The Mexican government has accused New York-based fashion house Carolina Herrera of culturally appropriating Indigenous patterns and textiles in its latest collection.
- Some of the garments use a traditional flower embroidery and colourful stripe pattern renowned in Mexico
- Mexican Minister of Culture Alejandra Frausto said the fashion house should explain why it used “these cultural elements”
- A spokesperson for the company issued a statement recognising Mexican artisans
In a letter sent this week to the Venezuelan designer and Wes Gordon, the company’s creative director, Mexican Minister of Culture Alejandra Frausto asked for a public explanation to justify the use of “cultural elements” in the Resort 2020 collection.
The fashion house describes the collection as having “the playful and [colourful] mood of a Latin holiday”.
Two of the six garments from the collection feature a traditional flower embroidery known as “istmo de Tehuantepec”, and another two use a colourful “Saltillo Sarape” stripe pattern, the letter noted.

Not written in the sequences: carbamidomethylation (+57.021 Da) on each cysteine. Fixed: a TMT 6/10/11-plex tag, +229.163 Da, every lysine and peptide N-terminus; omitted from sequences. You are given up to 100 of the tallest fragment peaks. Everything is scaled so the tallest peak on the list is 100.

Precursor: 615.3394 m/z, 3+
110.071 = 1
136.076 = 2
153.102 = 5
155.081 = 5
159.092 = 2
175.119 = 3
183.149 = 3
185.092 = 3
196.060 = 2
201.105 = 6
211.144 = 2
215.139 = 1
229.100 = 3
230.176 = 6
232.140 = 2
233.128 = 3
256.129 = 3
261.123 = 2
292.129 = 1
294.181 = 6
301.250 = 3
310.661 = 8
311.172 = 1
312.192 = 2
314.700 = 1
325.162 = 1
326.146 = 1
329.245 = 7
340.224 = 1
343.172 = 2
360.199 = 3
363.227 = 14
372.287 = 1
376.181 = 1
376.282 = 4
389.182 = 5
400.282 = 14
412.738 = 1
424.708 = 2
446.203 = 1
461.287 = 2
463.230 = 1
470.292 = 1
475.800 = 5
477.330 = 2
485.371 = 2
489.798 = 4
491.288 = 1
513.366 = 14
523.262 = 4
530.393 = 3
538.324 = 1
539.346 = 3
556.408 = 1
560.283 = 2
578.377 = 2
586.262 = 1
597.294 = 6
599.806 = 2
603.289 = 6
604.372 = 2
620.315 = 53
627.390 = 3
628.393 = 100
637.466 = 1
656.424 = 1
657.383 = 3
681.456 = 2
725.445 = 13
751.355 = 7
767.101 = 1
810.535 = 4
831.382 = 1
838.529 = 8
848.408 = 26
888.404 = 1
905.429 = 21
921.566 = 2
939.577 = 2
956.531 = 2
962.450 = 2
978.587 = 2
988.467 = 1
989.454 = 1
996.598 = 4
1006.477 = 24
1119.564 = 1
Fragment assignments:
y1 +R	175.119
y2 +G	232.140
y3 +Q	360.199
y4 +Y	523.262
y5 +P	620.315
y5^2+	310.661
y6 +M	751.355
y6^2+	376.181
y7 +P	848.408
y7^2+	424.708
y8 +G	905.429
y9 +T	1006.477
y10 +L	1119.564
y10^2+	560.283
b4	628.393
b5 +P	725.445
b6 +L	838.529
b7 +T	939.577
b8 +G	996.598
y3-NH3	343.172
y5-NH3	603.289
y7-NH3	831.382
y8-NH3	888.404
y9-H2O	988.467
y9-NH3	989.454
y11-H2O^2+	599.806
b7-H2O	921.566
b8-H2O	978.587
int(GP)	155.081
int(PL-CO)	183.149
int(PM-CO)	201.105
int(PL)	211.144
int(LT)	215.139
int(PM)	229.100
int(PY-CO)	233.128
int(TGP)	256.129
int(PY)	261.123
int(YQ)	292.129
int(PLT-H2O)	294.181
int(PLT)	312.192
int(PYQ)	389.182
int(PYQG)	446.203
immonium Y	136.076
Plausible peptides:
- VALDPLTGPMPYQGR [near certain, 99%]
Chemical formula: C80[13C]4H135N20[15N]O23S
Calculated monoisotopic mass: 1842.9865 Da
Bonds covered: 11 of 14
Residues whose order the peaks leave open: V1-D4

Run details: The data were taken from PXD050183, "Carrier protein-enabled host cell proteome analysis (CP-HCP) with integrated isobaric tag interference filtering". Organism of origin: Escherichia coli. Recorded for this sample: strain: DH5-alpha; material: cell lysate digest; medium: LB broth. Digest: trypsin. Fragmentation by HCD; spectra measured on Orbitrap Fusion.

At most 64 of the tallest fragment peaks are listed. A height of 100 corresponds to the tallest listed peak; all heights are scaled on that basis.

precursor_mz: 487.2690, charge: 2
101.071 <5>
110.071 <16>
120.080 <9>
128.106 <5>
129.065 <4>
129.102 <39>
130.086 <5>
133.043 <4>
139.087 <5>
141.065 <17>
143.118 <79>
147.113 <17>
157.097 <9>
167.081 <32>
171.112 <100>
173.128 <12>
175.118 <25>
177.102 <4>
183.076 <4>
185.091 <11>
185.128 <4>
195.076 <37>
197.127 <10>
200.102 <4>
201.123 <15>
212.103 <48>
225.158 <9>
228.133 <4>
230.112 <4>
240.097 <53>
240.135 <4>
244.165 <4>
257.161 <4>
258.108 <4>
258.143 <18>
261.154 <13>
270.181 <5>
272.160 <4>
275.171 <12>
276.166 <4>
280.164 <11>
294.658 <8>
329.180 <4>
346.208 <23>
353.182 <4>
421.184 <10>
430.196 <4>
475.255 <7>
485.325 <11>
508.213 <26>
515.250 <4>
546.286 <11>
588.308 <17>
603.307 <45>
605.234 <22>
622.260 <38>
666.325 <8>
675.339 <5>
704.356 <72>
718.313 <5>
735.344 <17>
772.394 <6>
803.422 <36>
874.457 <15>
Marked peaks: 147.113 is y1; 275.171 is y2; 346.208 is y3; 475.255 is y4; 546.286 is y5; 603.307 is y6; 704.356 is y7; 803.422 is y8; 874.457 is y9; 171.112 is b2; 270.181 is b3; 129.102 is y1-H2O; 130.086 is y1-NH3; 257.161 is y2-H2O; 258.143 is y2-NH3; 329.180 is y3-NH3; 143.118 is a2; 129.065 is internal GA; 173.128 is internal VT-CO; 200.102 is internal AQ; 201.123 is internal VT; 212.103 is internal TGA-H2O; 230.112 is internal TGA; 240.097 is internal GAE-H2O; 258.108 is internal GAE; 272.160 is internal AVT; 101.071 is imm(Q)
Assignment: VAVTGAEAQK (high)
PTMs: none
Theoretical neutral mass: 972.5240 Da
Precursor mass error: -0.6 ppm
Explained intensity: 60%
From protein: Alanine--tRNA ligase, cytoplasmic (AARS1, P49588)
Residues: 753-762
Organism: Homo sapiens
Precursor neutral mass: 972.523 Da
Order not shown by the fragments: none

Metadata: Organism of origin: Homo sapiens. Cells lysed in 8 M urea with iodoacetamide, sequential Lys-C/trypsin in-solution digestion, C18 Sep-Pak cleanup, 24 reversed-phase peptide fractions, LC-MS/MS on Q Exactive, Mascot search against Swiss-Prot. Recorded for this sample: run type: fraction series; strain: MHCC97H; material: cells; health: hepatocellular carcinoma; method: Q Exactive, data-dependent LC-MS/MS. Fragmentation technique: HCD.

“We feel obliged to draw attention to this and start a public conversation about an urgent matter that features on the United Nations 2030 agenda for sustainable development,” Mr Frausto said.
He said Carolina Herrera should “publicly explain on what basis it decided to make use of these cultural elements, whose origins are documented, and how this benefits the (Mexican) communities”.
In response to the letter, a spokesperson for the fashion house issued a statement recognising the “wonderful and diverse craft and textile work of Mexican artisans”.
It said the collection was inspired “by the culture’s rich [colours] and artisanal techniques”.
The extent to which fashion designers have profited from incorporating cultural designs, either without acknowledging their origins or fairly compensating communities, has been a point of contention in recent years.
Mexico’s ruling party, the leftist National Regeneration Movement, has been planning legislation to protect Indigenous communities from plagiarism and having their work used by others without receiving fair compensation.